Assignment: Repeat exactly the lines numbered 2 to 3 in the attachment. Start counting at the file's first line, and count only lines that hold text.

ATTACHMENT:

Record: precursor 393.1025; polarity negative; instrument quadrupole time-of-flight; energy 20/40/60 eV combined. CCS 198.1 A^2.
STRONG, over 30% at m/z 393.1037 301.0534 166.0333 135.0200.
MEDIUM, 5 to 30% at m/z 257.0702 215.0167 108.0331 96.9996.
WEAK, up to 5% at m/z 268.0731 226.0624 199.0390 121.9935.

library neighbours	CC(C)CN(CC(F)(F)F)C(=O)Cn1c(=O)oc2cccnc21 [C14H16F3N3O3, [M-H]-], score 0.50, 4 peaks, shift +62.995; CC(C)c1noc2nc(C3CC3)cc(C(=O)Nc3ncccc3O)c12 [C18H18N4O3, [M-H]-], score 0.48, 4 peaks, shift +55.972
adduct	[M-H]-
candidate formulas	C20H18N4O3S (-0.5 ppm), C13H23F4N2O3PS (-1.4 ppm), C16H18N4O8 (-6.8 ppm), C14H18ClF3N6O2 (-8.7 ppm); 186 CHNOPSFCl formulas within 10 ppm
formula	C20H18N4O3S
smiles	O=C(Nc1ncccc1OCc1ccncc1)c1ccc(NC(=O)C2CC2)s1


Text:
STRONG, over 30% at m/z 393.1037 301.0534 166.0333 135.0200.
MEDIUM, 5 to 30% at m/z 257.0702 215.0167 108.0331 96.9996.